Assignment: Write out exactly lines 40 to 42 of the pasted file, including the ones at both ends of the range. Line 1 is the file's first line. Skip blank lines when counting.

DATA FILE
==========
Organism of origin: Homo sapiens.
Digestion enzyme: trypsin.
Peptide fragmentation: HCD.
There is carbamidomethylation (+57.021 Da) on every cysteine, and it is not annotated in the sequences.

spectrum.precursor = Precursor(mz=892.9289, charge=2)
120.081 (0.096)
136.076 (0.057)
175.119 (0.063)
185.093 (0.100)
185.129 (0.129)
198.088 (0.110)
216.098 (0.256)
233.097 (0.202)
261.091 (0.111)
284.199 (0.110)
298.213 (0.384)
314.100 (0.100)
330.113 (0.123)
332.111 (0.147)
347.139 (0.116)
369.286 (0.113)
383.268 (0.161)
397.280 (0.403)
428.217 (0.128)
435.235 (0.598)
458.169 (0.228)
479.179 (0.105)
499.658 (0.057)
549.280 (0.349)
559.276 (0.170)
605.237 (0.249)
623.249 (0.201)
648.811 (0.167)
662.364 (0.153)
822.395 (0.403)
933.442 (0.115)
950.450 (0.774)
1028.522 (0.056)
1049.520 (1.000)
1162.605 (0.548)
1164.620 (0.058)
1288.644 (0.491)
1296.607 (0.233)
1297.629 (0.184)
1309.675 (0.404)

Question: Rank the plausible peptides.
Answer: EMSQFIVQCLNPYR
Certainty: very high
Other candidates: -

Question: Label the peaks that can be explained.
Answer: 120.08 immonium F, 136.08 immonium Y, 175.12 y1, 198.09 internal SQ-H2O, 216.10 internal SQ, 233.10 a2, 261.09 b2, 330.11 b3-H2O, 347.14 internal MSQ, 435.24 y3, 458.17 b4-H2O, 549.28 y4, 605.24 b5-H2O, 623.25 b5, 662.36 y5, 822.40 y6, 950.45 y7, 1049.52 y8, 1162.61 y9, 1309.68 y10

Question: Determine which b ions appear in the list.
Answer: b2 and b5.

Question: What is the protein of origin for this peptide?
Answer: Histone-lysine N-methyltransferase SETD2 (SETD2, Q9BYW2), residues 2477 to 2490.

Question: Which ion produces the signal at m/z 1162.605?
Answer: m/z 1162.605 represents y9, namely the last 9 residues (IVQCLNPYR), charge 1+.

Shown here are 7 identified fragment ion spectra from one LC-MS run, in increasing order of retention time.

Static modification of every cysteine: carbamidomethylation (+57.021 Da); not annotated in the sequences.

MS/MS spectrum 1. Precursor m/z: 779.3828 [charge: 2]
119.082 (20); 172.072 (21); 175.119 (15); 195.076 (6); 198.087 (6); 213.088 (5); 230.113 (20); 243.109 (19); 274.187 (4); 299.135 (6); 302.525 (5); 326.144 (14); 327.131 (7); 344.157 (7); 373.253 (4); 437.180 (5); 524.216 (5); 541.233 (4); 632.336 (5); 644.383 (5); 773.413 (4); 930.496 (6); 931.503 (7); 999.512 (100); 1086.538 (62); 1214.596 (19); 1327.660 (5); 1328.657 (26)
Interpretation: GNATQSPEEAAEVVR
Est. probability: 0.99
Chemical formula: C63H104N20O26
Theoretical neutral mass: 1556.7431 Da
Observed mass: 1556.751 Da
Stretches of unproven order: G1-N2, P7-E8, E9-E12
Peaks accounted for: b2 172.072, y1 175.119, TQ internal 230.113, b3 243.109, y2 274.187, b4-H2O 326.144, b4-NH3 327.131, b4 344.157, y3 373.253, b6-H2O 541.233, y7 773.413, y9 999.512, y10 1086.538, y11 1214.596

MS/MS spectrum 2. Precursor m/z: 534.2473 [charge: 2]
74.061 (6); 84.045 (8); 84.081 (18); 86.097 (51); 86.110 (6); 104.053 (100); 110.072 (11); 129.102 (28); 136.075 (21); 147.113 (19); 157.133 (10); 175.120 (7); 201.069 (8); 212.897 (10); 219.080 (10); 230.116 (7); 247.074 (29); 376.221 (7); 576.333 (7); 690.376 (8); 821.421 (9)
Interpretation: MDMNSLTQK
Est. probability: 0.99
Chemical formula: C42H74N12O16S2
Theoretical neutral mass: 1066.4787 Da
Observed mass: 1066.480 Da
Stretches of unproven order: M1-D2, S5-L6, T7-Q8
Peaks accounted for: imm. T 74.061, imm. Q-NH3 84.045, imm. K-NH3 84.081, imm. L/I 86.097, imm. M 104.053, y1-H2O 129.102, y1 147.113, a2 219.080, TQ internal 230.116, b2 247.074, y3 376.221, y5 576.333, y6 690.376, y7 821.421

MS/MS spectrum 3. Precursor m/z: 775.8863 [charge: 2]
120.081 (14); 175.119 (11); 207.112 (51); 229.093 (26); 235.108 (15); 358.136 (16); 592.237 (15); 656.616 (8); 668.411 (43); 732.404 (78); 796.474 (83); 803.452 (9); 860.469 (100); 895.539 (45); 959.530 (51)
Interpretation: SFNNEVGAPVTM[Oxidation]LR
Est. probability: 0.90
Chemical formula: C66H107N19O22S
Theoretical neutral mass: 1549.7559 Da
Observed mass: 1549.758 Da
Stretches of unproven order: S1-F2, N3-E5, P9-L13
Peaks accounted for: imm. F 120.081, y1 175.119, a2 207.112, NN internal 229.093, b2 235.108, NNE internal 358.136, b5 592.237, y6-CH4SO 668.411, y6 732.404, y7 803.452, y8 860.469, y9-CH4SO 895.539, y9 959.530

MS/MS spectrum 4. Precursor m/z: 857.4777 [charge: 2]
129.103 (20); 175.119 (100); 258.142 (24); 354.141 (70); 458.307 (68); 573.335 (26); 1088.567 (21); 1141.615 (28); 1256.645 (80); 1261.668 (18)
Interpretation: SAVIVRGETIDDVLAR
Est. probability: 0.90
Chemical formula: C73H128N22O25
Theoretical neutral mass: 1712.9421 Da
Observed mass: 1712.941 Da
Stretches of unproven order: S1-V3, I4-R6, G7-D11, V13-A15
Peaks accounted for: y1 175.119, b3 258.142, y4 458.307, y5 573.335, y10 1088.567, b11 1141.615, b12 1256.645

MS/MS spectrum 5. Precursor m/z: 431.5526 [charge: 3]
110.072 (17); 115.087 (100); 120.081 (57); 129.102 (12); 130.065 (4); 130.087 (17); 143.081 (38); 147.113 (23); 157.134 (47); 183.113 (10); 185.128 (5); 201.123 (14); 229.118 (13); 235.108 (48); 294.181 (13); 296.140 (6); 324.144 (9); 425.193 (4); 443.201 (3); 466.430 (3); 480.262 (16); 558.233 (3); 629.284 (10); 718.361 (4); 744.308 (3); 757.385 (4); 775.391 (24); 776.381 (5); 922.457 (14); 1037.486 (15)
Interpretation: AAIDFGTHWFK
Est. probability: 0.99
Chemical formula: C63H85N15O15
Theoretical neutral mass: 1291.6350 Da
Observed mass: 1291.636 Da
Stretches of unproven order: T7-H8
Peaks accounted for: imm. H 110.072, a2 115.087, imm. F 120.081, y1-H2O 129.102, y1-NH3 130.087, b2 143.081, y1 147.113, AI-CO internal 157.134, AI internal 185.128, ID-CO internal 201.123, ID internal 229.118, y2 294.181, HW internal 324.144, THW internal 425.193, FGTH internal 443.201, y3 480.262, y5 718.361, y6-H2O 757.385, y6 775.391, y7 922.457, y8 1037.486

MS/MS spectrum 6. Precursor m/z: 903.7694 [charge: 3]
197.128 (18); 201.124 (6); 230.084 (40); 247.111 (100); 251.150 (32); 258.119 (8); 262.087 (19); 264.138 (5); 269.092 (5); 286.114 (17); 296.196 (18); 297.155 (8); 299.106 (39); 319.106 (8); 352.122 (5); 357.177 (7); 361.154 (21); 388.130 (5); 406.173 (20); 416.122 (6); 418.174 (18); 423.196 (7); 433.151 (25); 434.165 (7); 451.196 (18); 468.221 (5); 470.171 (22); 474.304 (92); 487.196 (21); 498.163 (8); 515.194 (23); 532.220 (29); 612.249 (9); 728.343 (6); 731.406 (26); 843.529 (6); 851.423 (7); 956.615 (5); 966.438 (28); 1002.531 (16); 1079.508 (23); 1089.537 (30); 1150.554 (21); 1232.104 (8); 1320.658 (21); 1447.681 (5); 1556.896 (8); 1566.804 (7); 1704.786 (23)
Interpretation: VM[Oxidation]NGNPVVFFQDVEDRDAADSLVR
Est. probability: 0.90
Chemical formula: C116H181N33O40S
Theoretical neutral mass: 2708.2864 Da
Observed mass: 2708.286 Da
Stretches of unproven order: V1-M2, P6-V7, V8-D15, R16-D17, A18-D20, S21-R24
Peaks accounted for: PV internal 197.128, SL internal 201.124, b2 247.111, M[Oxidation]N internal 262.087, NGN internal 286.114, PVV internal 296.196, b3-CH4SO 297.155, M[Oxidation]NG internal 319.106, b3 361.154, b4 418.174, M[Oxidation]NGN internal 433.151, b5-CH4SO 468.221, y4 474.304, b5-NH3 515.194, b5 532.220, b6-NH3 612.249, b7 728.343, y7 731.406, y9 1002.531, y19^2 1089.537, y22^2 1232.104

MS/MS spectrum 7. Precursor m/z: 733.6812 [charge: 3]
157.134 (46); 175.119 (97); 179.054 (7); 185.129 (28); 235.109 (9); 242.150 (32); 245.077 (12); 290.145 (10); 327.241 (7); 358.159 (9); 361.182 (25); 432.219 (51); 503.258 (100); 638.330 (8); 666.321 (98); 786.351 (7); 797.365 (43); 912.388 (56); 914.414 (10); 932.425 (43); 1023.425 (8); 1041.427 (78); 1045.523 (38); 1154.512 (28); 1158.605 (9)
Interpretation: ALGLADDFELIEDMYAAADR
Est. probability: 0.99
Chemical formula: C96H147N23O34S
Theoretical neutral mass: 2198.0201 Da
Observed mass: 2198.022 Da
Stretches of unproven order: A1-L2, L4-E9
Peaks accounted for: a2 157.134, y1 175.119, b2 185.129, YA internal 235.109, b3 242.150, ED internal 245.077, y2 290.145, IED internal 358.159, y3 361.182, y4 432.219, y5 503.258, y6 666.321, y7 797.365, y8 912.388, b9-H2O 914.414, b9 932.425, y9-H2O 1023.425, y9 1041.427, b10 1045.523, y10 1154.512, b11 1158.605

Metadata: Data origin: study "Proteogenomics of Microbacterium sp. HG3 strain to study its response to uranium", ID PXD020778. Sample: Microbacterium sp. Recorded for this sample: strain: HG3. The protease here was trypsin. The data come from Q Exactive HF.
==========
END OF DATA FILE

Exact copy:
1162.605 (0.548)
1164.620 (0.058)
1288.644 (0.491)